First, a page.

Entrepreneurs are people who see the routine and envision change, who see an opportunity where others see a problem.
Tyga-Box Systems is the perfect example of entrepreneurship. Most of us anticipate moving-day by buying cardboard boxes, packing tape, and marking pens, then throw them all away at the other end of the move. But husband and wife Martin Spindel and Nadine Cino saw that routine as environmentally destructive and just plain silly.
Together, they designed reusable, plastic moving boxes with integrated dollies. The process took several years but by 1996, they were in business.
By 2009, their company had branches nationwide and was awarded a Small Business Best Practice Award by New York Enterprise Report in the Green Business category.
Spindel and Cino aim to eliminate the need for corrugated boxes – think of how many trees that is! – by 2030. With a second bottom line – the planet – that makes them not just entrepreneurs but social entrepreneurs.
They’ve also dealt with another problem we all knew about but did nothing about: that huge stack of boxes, in no particular order, that has to be lifted, carried, and endlessly rearranged to find the box you want. Tyga-Boxes are on dollies so no lifting of heavy boxes, and they are packed in an orderly, retrievable fashion.
Right now, Tyga-Box Systems specialize in office moves but, boy, I’d like them the next time I move to a new apartment or clean out my storage unit!
Why do I highlight them now? Because they represent the essence of entrepreneurship: The vision thing. While the rest of us grumbled about the inconvenience, hard work, and waste of moving from one office to another, Spindel and Cino thought about it and saw a new way of doing business.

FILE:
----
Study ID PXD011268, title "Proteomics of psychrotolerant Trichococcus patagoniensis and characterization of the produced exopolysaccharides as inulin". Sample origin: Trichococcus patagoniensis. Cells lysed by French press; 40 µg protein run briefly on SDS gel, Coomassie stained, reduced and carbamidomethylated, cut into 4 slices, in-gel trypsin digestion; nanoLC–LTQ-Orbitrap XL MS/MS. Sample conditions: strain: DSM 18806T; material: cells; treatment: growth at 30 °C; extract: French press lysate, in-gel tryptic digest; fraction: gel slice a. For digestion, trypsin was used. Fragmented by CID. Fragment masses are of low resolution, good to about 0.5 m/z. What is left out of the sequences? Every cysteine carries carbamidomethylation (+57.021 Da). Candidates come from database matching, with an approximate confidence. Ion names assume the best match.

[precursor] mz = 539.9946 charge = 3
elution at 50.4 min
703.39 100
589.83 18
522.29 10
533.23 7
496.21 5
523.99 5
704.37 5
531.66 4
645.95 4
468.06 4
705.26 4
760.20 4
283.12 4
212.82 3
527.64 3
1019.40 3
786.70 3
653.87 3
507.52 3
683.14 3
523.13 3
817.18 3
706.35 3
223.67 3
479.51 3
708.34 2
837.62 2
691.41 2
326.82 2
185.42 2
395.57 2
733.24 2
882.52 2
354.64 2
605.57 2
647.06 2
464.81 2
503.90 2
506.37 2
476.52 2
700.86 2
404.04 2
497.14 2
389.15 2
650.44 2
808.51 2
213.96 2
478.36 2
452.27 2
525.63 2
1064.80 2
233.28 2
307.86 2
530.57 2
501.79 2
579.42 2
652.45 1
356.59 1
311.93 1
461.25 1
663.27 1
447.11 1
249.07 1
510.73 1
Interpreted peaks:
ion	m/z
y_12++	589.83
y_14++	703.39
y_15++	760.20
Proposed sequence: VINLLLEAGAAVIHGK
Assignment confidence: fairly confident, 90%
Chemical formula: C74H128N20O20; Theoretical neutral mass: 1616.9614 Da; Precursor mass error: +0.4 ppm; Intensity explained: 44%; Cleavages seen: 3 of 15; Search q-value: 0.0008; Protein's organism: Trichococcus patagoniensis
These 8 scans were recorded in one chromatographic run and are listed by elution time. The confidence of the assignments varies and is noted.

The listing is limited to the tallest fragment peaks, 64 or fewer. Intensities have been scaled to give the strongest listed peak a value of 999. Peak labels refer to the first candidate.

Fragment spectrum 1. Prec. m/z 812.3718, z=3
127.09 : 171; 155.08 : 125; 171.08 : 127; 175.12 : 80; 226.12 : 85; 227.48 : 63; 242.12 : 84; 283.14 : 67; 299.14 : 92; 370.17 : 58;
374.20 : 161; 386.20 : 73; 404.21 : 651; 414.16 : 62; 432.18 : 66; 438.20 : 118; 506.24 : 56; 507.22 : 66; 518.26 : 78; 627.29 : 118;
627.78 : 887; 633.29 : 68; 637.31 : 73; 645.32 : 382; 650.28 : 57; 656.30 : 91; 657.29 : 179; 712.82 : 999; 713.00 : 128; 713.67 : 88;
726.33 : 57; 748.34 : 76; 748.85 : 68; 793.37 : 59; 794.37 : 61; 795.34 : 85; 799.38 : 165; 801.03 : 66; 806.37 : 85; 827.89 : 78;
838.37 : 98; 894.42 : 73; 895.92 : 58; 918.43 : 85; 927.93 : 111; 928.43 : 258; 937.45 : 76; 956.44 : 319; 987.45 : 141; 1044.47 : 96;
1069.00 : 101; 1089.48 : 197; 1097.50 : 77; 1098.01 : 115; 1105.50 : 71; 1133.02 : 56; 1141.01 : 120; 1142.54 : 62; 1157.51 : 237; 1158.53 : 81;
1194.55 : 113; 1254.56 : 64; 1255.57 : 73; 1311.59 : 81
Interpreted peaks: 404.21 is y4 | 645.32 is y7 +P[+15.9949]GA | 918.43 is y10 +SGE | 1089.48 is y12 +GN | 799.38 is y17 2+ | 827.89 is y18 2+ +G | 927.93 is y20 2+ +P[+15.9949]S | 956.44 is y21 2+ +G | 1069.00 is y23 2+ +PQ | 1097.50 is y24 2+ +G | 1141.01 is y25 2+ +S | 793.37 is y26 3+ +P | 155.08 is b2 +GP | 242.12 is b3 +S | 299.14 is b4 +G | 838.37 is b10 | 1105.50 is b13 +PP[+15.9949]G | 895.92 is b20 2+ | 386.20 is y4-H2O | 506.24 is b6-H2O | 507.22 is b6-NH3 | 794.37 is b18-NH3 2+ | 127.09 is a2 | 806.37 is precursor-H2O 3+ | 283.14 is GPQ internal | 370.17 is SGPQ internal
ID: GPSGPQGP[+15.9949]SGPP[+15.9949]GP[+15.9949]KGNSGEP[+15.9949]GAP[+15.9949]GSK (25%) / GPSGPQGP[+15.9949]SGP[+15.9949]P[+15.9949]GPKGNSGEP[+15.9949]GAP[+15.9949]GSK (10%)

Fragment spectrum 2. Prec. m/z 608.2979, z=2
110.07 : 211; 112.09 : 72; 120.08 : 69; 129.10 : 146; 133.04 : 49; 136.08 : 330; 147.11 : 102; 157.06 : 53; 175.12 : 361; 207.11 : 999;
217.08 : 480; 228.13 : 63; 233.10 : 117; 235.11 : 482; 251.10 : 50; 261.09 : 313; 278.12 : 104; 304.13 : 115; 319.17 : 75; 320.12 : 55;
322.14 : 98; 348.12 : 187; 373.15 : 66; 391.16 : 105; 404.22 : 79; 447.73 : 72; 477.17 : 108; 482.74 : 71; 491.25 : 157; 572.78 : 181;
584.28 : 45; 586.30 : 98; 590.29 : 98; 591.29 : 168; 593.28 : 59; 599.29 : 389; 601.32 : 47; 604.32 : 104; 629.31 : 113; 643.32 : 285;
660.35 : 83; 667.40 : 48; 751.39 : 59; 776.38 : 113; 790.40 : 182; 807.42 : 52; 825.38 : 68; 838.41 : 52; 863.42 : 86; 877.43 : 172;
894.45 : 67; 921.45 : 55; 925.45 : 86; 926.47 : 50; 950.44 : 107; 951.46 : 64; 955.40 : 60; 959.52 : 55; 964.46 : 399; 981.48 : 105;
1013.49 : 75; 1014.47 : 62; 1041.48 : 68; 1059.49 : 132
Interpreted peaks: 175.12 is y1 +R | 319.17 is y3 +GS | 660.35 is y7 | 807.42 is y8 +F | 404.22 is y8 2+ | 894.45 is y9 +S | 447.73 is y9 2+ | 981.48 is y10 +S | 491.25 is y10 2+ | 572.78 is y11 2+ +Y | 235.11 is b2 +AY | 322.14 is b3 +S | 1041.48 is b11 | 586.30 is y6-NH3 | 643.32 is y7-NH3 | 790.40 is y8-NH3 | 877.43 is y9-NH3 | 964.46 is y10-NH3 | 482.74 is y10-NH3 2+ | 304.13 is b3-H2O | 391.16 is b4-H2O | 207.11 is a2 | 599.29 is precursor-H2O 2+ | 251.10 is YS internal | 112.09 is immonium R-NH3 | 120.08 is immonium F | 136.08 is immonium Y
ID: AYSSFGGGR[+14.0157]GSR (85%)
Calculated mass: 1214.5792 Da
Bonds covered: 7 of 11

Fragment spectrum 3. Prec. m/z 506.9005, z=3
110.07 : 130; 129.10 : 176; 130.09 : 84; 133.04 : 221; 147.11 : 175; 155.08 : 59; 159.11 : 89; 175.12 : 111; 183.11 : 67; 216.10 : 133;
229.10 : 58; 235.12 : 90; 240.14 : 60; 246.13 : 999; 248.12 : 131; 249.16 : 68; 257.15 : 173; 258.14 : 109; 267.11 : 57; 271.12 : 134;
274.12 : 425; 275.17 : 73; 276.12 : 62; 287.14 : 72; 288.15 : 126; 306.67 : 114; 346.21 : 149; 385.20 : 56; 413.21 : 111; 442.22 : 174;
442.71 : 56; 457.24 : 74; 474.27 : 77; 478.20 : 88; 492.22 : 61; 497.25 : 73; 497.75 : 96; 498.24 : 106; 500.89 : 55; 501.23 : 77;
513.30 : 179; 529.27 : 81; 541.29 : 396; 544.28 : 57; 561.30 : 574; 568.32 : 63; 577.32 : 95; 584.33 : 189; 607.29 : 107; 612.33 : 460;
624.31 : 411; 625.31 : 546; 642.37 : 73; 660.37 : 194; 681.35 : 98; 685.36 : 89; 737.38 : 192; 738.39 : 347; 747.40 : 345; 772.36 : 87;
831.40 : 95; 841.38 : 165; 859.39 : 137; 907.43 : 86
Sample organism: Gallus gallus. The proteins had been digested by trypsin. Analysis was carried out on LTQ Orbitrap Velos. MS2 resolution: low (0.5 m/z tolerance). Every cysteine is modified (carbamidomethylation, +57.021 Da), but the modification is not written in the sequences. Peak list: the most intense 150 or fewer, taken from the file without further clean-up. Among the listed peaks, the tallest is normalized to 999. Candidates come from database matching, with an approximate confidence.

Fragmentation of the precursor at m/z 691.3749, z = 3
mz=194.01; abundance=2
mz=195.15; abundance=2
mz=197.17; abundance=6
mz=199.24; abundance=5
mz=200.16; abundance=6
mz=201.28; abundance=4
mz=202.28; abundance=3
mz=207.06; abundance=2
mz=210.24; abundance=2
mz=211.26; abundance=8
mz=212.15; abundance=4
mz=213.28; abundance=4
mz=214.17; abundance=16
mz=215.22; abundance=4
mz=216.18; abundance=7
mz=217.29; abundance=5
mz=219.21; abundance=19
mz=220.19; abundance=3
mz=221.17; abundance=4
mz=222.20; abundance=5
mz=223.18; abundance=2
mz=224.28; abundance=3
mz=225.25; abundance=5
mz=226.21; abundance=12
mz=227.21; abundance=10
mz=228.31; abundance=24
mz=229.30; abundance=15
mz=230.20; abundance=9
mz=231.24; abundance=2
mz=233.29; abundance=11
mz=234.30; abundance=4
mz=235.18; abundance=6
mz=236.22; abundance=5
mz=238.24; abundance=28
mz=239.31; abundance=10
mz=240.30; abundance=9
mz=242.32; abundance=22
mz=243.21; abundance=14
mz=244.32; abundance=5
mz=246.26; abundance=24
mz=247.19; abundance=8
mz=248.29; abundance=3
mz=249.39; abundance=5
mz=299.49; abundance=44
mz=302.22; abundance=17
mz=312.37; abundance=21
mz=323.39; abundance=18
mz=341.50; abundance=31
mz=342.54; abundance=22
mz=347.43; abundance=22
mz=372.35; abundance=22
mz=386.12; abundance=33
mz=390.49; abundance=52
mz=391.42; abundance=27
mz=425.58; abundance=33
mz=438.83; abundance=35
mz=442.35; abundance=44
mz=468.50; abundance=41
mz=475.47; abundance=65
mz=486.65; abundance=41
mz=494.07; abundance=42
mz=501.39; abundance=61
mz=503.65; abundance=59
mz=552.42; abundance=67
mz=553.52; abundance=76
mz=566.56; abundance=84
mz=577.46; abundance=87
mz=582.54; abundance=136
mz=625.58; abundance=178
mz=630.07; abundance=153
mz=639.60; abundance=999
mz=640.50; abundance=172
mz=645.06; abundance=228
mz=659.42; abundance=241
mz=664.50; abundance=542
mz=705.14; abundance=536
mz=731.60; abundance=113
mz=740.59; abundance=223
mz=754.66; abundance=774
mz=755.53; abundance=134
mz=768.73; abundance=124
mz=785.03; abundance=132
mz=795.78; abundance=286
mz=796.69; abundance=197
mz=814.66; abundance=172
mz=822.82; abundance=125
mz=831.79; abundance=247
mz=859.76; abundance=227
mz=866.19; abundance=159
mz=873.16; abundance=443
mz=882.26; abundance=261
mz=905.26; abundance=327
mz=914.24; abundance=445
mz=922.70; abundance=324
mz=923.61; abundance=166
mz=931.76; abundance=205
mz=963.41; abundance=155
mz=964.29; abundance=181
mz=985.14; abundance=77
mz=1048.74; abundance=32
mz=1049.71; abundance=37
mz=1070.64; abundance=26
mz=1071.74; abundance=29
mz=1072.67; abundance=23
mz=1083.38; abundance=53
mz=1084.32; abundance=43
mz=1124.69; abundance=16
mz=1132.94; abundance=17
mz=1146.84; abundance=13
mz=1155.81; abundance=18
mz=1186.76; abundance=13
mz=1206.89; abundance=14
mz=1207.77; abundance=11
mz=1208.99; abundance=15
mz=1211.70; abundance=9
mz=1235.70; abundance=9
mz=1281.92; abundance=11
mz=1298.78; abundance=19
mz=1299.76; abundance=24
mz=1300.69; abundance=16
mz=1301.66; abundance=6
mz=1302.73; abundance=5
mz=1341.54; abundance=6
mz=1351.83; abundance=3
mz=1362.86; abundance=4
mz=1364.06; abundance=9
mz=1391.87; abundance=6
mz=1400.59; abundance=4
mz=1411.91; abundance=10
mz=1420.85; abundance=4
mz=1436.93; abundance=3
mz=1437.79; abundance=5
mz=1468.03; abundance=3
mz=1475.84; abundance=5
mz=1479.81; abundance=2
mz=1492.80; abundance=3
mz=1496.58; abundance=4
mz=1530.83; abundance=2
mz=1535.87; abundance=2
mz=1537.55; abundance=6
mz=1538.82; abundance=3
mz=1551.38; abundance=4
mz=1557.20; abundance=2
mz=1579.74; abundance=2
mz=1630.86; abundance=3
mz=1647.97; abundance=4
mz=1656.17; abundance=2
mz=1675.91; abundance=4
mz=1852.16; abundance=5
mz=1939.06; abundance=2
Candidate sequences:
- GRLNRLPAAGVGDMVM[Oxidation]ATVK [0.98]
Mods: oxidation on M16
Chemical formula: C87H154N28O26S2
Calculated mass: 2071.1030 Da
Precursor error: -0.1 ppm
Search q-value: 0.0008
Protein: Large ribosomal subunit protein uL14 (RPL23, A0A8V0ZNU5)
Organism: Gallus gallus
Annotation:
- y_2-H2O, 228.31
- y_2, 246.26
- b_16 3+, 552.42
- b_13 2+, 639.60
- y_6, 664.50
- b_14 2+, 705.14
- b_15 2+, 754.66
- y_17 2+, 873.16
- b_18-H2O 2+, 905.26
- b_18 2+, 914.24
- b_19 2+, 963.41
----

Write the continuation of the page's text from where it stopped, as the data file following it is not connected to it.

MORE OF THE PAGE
Of course, they also had perseverance – it took four years to get from vision to reality – and the confidence that even though their vision veered from the norm, it was a good thing.
Those, too, are aspects of entrepreneurship: Vision, confidence in the vision, and the willingness to keep at it until it becomes a reality.
Spindel and Cino did not set out to become entrepreneurs. It just happened. They had a bad experience moving and decided there had to be a better way.
Entrepreneurship is about finding that better way in just about anything. I guess you could say that entrepreneurship stems from discontent with the way things are or the way they are done, whether discontent with the lack of opportunity in third-world countries or discontent with the waste of cardboard boxes.
Between them, discontent and vision can lead to both a profitable business and a better world.
Do you have a vision? What makes you discontent? Are you going to do something about it?